We are deeply saddened by the sudden death of Marcie Zinn, PhD, who was a dedicated researcher, advocate and person with myalgic encephalomyelitis (ME). Marcie died of sudden heart failure on Dec. 28, 2019.
Marcie and her husband, Mark, founded the Neurocognitive Research Institute (NCRI), a non-profit that specializes in 3D-mapping of the brain to assess brain activity and linkage between brain regions. The neurocognitive assessments they conduct are being used for ME research, and to help people with ME win disability claims.
Marcie was diagnosed with herpes viral encephalitis in 2009, which developed into ME, and her interest turned toward using her extensive brain mapping (qEEG / LORETA imaging ) and neuroscience skills for research into ME.
Leonard Jason, PhD, professor at DePaul University, who worked with Marcie on several important publications on ME, said Marcie’s presence in the field will be missed.
“She produced excellent qEEG research that provided a better understanding of how disease states cause disruption to dynamic homeostatic processes, compromising feedback and regulatory mechanisms necessary for properly maintaining the central nervous system and the autonomic nervous system,” Dr. Jason wrote.
Megan Doherty remembered the profound moment when she received validation that ME was causing her life-altering symptoms while participating in one of the Zinn’s qEEG/LORETA studies at DePaul University.
“Like many of us, I spent the first few years of my illness bewildered, frustrated, scared, and gaslighted by medical professionals,” Megan wrote. “Most people dread medical tests coming back positive, but we who have ME understand the surprising, seemingly endless, disappointment of being told, “Everything’s normal, you appear to be perfectly healthy.”
“After countless blood tests and almost as many doctors, I found myself with electrodes attached to my head in Marcie Zinn’s office. I was participating in her qEEG studies at DePaul, and was terrified they wouldn’t find anything. When the results came on the screen, I saw a 3D model of my brain bathed in blue, representing abnormally low brain activity. I asked Mark, her husband, to make sure I understood: that was me, and there was really, truly, something wrong. I started to cry. I was overwhelmed with an ambiguous relief, seeing before my eyes concrete proof that I wasn’t crazy; I was just sick.
“At that moment, Marcie stuck her head in, and saw my vulnerability. She came in and put her hand gently on my arm. She listened, validated my feelings, and told me she understood exactly what I was going through, and what that moment represented for me. She made me feel seen, heard, and that my experience mattered. What she did was simple, but profound. Marcie was one of the first people who made me feel less alone with this horrible disease, and I’ve never forgotten that.”
Marcie Zinn’s Research on ME
Marcie dedicated herself to researching the neurocognitive dysfunctionality of people with ME. She was an author on the publication of 6 studies and reviews focused on ME:
- qEEG / LORETA in Assessment of Neurocognitive Impairment in a Patient with Chronic Fatigue Syndrome: A Case Report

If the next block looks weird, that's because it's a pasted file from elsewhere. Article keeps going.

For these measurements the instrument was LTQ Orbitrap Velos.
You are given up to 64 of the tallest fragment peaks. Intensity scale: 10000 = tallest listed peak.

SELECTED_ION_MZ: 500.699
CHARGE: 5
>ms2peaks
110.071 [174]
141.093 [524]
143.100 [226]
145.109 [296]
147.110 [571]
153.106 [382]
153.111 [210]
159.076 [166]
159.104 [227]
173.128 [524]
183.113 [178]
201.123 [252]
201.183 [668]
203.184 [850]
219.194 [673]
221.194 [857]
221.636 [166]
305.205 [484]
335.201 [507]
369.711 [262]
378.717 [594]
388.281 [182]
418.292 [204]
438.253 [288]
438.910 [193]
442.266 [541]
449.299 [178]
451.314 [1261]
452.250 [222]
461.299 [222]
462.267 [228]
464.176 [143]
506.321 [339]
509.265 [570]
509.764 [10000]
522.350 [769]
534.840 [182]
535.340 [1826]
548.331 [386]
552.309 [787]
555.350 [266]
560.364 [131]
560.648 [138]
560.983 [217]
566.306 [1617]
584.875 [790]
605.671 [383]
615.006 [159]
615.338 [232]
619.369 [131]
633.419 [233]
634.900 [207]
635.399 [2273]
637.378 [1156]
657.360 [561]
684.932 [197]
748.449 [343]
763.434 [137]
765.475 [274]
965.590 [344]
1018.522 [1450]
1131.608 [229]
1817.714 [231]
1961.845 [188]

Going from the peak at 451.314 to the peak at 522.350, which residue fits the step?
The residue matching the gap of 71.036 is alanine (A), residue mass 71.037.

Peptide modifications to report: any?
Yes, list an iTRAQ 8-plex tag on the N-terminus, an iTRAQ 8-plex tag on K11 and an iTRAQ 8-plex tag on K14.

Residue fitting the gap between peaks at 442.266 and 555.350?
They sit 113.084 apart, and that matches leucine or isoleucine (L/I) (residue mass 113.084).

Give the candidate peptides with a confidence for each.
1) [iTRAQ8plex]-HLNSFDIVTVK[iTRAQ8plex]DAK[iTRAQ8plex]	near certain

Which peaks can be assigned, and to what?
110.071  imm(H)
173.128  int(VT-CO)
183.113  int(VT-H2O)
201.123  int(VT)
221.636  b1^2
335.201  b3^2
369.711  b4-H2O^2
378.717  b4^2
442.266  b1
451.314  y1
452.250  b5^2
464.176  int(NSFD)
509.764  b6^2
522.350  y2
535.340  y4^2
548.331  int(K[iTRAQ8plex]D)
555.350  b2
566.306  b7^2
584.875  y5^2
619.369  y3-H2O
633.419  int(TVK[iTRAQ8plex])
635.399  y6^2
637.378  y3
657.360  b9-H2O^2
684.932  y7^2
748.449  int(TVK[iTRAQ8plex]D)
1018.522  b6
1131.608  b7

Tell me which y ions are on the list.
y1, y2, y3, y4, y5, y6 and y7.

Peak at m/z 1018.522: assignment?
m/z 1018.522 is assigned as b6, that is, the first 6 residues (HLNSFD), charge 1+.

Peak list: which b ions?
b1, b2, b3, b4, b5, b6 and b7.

- Small-World Network Analysis of Cortical Connectivity in Chronic Fatigue Syndrome Using Quantitative EEG
- Functional Neural Network Connectivity in Myalgic Encephalomyelitis
- Cortical Hypoactivation During Resting EEG Suggests Central Nervous System Pathology in Patients With Chronic Fatigue Syndrome
- Intrinsic Functional Hypoconnectivity in Core Neurocognitive Networks Suggests Central Nervous System Pathology in Patients With Myalgic Encephalomyelitis: A Pilot Study
- Myalgic Encephalomyelitis: Symptoms and Biomarkers
Marcie was also an advocate for ME, participating at the #MillionsMissing demonstrations in Chicago. She also served on working groups for ME/CFS as part of the Common Data Element (CDE) Project, sponsored by the National Institutes of Health and Centers for Disease Control and Prevention.
Career in Performance Neuroscience
Dr Zinn’s early research and career interests were in Performance Neuroscience and Psychology. She spent more than two decades helping pianists from preschool to concert-level overcome behavioural challenges impeding their art through better teaching practices, behaviour analysis, biofeedback and specialized techniques. Her book Healthy Piano Playing, has recently been cited as one of the top ten books for Piano Pedagogy. She founded the Musician’s Stress Management company (later ArtsNova Consulting Group). Marcie has published dozens of articles and abstracts in scientific journals. View her research profile.
Support NCRI Research for ME
Mark has launched a GoFundME campaign to raise money for the Neurocognitive Research Institute (NCRI) in memory of Marcie. Donate to NCRI in memory of Marcie. (Read more about NCRI, and watch a video about their process.)
“How can we stop ME/CFS progression?” writes Marcie’s husband, Mark. “How can we reverse symptoms and repair the damage caused by ME/CFS? Our research projects seek to answer these questions.
“Marcie was an incredible driving force and life partner to me,” writes Mark. “She had a heart of gold and went out of her way to touch the lives of so many people. Please help memorialize Marcie and support her work at this time… No amount is too small and every dollar is appreciated.”